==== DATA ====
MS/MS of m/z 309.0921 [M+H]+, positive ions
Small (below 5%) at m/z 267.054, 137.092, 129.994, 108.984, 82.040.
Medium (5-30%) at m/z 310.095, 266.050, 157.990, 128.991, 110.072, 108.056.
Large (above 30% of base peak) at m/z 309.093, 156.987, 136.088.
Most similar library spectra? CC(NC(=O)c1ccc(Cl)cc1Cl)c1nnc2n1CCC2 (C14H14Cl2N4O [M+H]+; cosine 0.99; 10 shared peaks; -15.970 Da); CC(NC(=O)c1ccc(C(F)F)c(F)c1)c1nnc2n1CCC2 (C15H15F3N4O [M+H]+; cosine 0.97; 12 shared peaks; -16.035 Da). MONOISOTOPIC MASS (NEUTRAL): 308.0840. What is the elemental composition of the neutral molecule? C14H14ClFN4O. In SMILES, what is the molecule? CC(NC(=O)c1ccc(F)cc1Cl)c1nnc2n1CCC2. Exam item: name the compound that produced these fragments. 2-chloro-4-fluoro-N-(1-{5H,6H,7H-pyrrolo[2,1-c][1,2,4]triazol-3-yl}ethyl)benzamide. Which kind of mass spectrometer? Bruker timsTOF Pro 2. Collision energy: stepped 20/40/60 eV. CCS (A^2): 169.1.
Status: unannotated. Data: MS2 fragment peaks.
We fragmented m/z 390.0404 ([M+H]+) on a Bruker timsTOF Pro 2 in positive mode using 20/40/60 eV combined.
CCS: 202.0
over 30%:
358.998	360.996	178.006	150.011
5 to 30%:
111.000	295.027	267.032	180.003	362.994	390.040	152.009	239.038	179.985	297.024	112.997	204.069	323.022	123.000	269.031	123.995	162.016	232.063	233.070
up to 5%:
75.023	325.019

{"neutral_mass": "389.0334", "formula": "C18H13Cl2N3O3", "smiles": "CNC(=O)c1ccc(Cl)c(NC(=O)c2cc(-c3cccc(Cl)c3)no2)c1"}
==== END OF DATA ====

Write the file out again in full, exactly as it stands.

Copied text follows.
MS/MS of m/z 309.0921 [M+H]+, positive ions
Small (below 5%) at m/z 267.054, 137.092, 129.994, 108.984, 82.040.
Medium (5-30%) at m/z 310.095, 266.050, 157.990, 128.991, 110.072, 108.056.
Large (above 30% of base peak) at m/z 309.093, 156.987, 136.088.
Most similar library spectra? CC(NC(=O)c1ccc(Cl)cc1Cl)c1nnc2n1CCC2 (C14H14Cl2N4O [M+H]+; cosine 0.99; 10 shared peaks; -15.970 Da); CC(NC(=O)c1ccc(C(F)F)c(F)c1)c1nnc2n1CCC2 (C15H15F3N4O [M+H]+; cosine 0.97; 12 shared peaks; -16.035 Da). MONOISOTOPIC MASS (NEUTRAL): 308.0840. What is the elemental composition of the neutral molecule? C14H14ClFN4O. In SMILES, what is the molecule? CC(NC(=O)c1ccc(F)cc1Cl)c1nnc2n1CCC2. Exam item: name the compound that produced these fragments. 2-chloro-4-fluoro-N-(1-{5H,6H,7H-pyrrolo[2,1-c][1,2,4]triazol-3-yl}ethyl)benzamide. Which kind of mass spectrometer? Bruker timsTOF Pro 2. Collision energy: stepped 20/40/60 eV. CCS (A^2): 169.1.
Status: unannotated. Data: MS2 fragment peaks.
We fragmented m/z 390.0404 ([M+H]+) on a Bruker timsTOF Pro 2 in positive mode using 20/40/60 eV combined.
CCS: 202.0
over 30%:
358.998	360.996	178.006	150.011
5 to 30%:
111.000	295.027	267.032	180.003	362.994	390.040	152.009	239.038	179.985	297.024	112.997	204.069	323.022	123.000	269.031	123.995	162.016	232.063	233.070
up to 5%:
75.023	325.019

{"neutral_mass": "389.0334", "formula": "C18H13Cl2N3O3", "smiles": "CNC(=O)c1ccc(Cl)c(NC(=O)c2cc(-c3cccc(Cl)c3)no2)c1"}